Almighty and merciful God, graciously keep from us all adversity, so that, unhindered in mind and body alike, we may pursue in freedom of heart the things that are yours. Through our Lord Jesus Christ, your Son, who lives and reigns with you in the unity of the Holy Spirit, one God, for ever and ever. Amen. #catholic #instacatholic #gospelfortoday

Thirty-first Sunday in Ordinary Time: This Sunday's Gospel contains one of the most common verses used by detractors to attack our manner of addressing our ordained ministers: “And call no man your father on earth, for you have one Father, who is in heaven” (Matthew 23:9). If our detractors take this verse literally, then it follows that it is also forbidden to address people using the titles “teacher”, “doctor” (which, by the way, is the Latin word meaning teacher), or even “Venerable Master”. But then again, this is not what Jesus meant.
Taken within context, Jesus used this as a hyperbole in his criticism of the hypocrisy of the Pharisees and the Scribes, particularly their tendency to enjoy titles, positions, and places of honor but fail to undertake their duties: they “sit on Moses’ seat; so practice and observe whatever they tell you; for they preach, but do not practice . . . and they love the place of honor at feasts and the best seats in the synagogues, and salutations in the market places, and being called rabbi by men” (vv. 2-3, 6-7).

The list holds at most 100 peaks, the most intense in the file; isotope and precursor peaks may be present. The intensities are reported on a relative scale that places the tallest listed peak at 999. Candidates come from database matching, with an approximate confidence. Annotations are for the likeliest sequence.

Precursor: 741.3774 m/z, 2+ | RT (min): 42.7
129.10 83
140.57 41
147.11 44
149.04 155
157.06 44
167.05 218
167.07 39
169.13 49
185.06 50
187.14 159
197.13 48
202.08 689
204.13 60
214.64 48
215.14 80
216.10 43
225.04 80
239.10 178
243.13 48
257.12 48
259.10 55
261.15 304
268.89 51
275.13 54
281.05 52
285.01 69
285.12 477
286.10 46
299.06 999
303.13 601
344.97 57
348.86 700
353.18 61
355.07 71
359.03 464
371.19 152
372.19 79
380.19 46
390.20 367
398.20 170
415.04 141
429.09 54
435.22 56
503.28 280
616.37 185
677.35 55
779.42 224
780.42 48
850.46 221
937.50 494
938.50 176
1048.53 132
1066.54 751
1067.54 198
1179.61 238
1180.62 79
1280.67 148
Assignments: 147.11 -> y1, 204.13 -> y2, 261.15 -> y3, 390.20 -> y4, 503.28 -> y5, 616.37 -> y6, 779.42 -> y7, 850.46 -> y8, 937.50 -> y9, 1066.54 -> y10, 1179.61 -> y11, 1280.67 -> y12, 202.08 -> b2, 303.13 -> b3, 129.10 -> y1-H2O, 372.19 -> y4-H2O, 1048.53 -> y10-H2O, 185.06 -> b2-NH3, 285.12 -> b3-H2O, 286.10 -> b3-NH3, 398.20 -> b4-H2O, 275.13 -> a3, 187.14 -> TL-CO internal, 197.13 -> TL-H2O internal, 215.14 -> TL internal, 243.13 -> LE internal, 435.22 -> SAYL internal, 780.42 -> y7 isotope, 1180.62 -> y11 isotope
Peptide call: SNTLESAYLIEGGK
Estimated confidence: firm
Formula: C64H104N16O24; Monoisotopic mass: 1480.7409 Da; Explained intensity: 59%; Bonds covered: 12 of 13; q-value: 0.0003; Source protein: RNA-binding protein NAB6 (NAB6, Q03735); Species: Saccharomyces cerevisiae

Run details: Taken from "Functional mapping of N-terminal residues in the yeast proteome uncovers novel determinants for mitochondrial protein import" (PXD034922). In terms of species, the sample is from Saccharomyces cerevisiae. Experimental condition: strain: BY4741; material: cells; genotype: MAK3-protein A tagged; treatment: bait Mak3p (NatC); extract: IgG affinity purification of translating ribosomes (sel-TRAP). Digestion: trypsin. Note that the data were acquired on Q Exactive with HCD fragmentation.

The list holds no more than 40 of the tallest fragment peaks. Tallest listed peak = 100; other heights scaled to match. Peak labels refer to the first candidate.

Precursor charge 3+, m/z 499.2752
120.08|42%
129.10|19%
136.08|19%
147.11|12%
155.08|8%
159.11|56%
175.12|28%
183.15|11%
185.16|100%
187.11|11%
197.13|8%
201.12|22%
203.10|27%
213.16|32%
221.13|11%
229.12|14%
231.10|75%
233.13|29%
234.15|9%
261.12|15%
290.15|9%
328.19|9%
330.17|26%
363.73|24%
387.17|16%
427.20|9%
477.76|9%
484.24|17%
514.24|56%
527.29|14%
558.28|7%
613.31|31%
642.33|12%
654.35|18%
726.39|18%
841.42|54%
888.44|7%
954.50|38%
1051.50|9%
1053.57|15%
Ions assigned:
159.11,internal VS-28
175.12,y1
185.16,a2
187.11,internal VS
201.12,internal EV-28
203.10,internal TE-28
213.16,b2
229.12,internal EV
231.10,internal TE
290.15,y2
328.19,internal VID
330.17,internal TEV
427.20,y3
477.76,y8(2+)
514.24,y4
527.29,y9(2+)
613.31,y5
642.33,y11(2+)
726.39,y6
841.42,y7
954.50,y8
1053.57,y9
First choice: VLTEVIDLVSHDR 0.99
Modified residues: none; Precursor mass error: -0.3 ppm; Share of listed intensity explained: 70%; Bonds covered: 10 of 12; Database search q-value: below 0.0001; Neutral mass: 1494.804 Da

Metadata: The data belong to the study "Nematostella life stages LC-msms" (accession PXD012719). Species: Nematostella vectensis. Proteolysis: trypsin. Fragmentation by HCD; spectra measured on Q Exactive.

Indeed, as Uncle Ben may have said throughout the Spider-Man series: “with great power comes great responsibility”. Likewise, Jesus reminds us: “He who is greatest among you shall be your servant” (v. 11); in other words, one should work in the service of his fellow people. Come to think about it: Aren’t we all disappointed if a person—especially those in public office and positions of authority—has not done anything good? How can one be worthy to be called father, teacher, or any title if one cannot perform the duties and responsibilities expected of such a position?
Almighty and merciful God, by whose gift your faithful offer you right and praiseworthy service: grant, we pray, that we may hasten without stumbling to receive the things you have promised. Through our Lord Jesus Christ, your Son, who lives and reigns with you in the unity of the Holy Spirit, one God, for ever and ever. Amen. #catholic #instacatholic #gospelfortoday

Have a blessed Sunday to everyone!
Anyone who raises himself up will be humbled, and anyone who humbles himself will be raised up.
Matthew 23:12
#gospel #gospelfortoday #firstsunday
#massdone #goodmorning